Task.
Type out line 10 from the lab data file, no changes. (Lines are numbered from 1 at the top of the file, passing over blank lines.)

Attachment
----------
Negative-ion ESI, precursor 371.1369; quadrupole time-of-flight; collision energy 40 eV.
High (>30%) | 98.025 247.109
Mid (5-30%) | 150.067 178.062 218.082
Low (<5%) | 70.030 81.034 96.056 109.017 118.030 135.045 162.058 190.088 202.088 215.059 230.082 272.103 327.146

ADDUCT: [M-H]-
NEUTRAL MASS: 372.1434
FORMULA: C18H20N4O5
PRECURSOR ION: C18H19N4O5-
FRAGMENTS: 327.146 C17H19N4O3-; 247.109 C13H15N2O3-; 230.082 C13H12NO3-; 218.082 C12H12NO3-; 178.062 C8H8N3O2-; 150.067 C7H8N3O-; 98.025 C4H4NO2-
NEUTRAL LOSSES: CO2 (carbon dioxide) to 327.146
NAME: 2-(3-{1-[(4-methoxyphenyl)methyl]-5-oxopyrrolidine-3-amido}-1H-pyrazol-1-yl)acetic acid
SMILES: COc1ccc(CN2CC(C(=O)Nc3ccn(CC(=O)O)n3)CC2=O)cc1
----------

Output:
NEUTRAL LOSSES: CO2 (carbon dioxide) to 327.146